Referring to FIG. 4, an illustrative timing diagram is shown with different cases for clock synchronization. The Ref_clock signal 140 is centered in the >PD offset= (00) region 142 and the FB_clock transitions are depicted as X's in FIG. 4. FIG. 5 shows a table of outputs from PD units 107-111 of FIG. 3. FIGS. 4 and 5 will be referred to for describing cases 1, 2 a-c and 3. FIG. 5 lists the output of phase detectors (PD) as a decoding table to the timing diagram shown in FIG. 4. A lock condition is achieved if the output of PD−2 +2 is 0. The state of the phase detector PD−2 +2 (+ or −) determines if the DL unit is incremented or decremented. The state of the other PD=s determine the step size (e.g., fine or coarse) of the adjustment.

In case 1, a FB_clock signal needs to be incremented to synchronize the FB_clock signal to the Ref_clock signal. PD units PD−8, PD−4, PD−2 +2, PD+4, and PD+8 (units 107-111, respectively of FIG. 3) initially output all ‘°’s (see case 1 of FIG. 5) indicating the need for an increment and an adjustment of 8. In this case, an increment of 8 units (coarse adjustment 202 of FIG. 4)) is available for adjusting the delay in the FB_clock signal in delay line 104 (FIG. 3). On the next clock cycle, a fine adjustment increment is needed and is indicated by '‘+’s in FIG. 5 (second line under case 1). Now, a fine adjustment signal is output from coarse/fine adjustment circuit 108 (FIG. 3) which causes control unit 124 to reduce the delay in delay line 104 further. A fine adjustment 204 (FIG. 4) is made. This centers the delay of FB_clock in the PD offset zone 142. In the next clock cycle (see line 3 of case 1 of FIG. 5), a lock state is achieved in PD−2 +2 (e.g., a zero is indicated).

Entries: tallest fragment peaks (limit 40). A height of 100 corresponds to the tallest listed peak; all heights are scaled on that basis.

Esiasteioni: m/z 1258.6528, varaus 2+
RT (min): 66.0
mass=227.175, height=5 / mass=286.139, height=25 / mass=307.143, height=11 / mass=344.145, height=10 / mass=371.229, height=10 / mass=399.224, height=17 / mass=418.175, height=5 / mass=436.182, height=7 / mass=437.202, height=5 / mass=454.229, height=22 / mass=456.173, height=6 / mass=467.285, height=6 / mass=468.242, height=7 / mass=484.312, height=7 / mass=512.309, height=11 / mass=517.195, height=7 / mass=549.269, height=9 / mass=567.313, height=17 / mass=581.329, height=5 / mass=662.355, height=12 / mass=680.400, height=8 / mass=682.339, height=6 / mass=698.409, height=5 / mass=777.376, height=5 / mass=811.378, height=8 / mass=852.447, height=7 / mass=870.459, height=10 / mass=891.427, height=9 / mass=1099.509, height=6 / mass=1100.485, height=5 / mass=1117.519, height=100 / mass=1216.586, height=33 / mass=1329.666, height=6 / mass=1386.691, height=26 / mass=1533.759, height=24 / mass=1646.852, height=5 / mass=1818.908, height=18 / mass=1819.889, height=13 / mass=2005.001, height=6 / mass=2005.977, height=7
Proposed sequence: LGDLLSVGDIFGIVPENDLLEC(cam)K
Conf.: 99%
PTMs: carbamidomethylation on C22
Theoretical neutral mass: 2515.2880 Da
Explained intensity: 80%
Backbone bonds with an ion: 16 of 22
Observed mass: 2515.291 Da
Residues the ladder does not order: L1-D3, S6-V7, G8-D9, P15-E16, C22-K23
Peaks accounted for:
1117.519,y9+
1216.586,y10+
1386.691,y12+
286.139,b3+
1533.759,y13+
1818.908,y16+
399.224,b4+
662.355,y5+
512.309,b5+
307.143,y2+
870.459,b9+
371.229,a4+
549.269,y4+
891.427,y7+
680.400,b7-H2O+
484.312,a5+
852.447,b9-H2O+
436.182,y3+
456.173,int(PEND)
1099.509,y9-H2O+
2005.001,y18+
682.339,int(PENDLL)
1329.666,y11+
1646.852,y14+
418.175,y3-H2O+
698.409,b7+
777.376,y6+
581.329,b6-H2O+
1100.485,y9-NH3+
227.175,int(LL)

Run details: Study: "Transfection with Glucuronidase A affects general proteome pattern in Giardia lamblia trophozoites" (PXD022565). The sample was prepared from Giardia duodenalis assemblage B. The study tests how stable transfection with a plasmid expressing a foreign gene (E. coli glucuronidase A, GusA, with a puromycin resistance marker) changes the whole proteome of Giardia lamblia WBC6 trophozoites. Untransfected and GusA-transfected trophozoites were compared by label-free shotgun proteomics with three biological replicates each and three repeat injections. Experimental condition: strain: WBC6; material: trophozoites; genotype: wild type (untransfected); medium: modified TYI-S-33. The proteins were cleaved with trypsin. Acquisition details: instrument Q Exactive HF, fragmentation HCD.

In cases 2 a-c, an available course adjustment includes four delay units. In FIG. 5, initial PD unit outputs provide 4 ‘+’s indicating a coarse adjustment 206 should be incremented (PD−2 +2 is +). In subsequent clock cycles, 3 ‘+’s are shown for the PD units (FIG. 5). This indicates the need for a fine adjustment 207 (FIG. 4). This assumes that a 2 delay unit increment is not available. Each subsequent cycle still indicates an increment is needed. Therefore, fine adjustments 207 are continued until a lock state (‘0’ for PD−2 +2) is achieved.

In case 3, a decrement is needed as initially indicated by 5 ‘−’s in FIG. 5 for case 3. The decrement includes a coarse adjustment 208 of 8 delay units. In a next step, a fine adjustment 209 is decrements to center the FB_clock in the PD offset region 142.

Dependent on the adjustment range of each PD and the decoding of the PD output signals in the coarse/fine control unit, the delay line is incremented or respectively decremented by n×delay units. Possible implementation include different adjustment ranges and synchronization steps. In one embodiment, for example, adjustments of 4delay unit, 2×delay unit, 1×delay unit may be includes. Other examples may include 16×delay unit, 8×delay unit and/or ˝×delay unit or any other sized delay unit. Other decoding methods may be employed for PD units, for example, different numbers of PD units may be employed having different phase difference ranges.